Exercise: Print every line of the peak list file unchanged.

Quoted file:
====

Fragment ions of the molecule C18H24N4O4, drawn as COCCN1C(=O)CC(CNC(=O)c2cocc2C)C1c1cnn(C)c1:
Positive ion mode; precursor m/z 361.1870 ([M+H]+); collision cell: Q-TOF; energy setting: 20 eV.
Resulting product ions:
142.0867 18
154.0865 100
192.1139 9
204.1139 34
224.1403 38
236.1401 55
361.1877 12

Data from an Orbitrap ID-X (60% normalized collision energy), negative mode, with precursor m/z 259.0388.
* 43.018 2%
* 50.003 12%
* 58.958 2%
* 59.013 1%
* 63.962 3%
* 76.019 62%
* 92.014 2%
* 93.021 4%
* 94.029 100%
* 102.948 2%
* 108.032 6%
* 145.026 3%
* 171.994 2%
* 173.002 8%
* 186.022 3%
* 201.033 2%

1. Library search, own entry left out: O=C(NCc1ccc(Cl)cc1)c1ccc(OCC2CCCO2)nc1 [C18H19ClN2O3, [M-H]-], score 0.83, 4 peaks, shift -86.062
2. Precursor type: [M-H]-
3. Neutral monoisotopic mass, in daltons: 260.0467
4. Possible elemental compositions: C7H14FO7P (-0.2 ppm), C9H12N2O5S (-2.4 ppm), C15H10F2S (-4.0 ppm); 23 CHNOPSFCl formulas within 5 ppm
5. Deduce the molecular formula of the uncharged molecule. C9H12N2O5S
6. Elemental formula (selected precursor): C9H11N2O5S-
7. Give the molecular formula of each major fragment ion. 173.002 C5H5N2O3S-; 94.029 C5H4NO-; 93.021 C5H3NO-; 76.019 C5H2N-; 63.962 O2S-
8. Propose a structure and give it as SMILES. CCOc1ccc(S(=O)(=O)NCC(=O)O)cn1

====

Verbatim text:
Fragment ions of the molecule C18H24N4O4, drawn as COCCN1C(=O)CC(CNC(=O)c2cocc2C)C1c1cnn(C)c1:
Positive ion mode; precursor m/z 361.1870 ([M+H]+); collision cell: Q-TOF; energy setting: 20 eV.
Resulting product ions:
142.0867 18
154.0865 100
192.1139 9
204.1139 34
224.1403 38
236.1401 55
361.1877 12

Data from an Orbitrap ID-X (60% normalized collision energy), negative mode, with precursor m/z 259.0388.
* 43.018 2%
* 50.003 12%
* 58.958 2%
* 59.013 1%
* 63.962 3%
* 76.019 62%
* 92.014 2%
* 93.021 4%
* 94.029 100%
* 102.948 2%
* 108.032 6%
* 145.026 3%
* 171.994 2%
* 173.002 8%
* 186.022 3%
* 201.033 2%

1. Library search, own entry left out: O=C(NCc1ccc(Cl)cc1)c1ccc(OCC2CCCO2)nc1 [C18H19ClN2O3, [M-H]-], score 0.83, 4 peaks, shift -86.062
2. Precursor type: [M-H]-
3. Neutral monoisotopic mass, in daltons: 260.0467
4. Possible elemental compositions: C7H14FO7P (-0.2 ppm), C9H12N2O5S (-2.4 ppm), C15H10F2S (-4.0 ppm); 23 CHNOPSFCl formulas within 5 ppm
5. Deduce the molecular formula of the uncharged molecule. C9H12N2O5S
6. Elemental formula (selected precursor): C9H11N2O5S-
7. Give the molecular formula of each major fragment ion. 173.002 C5H5N2O3S-; 94.029 C5H4NO-; 93.021 C5H3NO-; 76.019 C5H2N-; 63.962 O2S-
8. Propose a structure and give it as SMILES. CCOc1ccc(S(=O)(=O)NCC(=O)O)cn1